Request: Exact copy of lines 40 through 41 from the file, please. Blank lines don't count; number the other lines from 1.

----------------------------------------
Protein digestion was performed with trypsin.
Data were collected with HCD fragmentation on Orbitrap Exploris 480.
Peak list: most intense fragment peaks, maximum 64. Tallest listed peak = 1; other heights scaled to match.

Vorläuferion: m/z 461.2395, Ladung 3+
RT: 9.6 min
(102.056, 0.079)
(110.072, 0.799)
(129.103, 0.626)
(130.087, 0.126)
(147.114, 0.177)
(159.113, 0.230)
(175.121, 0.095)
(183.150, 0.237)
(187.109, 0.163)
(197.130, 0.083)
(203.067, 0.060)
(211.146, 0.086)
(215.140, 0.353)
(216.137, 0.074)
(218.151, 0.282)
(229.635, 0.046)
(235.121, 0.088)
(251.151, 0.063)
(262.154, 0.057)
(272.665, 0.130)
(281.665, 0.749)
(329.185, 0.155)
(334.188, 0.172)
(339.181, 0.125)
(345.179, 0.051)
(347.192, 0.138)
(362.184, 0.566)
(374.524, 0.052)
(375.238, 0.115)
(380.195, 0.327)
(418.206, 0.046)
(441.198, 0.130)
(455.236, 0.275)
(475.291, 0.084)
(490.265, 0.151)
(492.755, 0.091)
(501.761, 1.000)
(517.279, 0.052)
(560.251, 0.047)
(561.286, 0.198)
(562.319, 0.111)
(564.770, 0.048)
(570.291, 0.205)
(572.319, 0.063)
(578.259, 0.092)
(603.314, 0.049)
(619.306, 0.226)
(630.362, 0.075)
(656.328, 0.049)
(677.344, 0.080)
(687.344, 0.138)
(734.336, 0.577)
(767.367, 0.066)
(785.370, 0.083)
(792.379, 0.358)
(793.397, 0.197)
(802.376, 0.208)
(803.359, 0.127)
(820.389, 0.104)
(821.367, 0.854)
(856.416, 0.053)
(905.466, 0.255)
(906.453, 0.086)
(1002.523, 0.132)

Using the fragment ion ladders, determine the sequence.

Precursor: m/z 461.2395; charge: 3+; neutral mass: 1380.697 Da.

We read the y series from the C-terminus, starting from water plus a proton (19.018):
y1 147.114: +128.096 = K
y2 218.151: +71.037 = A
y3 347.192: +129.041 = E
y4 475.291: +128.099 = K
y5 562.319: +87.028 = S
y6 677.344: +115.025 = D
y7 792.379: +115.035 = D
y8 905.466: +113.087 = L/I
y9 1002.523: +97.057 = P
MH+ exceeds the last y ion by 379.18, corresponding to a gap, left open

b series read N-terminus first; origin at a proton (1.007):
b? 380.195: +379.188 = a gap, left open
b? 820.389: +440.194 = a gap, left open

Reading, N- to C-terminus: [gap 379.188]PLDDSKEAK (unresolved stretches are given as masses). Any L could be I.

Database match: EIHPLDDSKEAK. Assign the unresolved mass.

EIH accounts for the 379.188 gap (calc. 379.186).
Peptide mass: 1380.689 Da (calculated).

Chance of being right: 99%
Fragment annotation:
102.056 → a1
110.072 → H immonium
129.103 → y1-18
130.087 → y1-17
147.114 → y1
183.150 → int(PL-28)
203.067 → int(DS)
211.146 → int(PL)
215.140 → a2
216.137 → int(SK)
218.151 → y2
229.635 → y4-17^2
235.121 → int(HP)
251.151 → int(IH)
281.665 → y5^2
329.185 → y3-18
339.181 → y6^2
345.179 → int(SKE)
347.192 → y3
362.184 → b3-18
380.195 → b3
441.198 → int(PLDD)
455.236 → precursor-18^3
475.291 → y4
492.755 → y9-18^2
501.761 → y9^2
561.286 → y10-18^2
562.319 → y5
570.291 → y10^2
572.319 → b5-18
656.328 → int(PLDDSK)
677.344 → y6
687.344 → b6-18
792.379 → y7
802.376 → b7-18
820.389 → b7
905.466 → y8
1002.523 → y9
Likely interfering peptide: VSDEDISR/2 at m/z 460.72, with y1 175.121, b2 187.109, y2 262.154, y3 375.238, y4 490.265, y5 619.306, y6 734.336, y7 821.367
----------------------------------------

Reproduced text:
(490.265, 0.151)
(492.755, 0.091)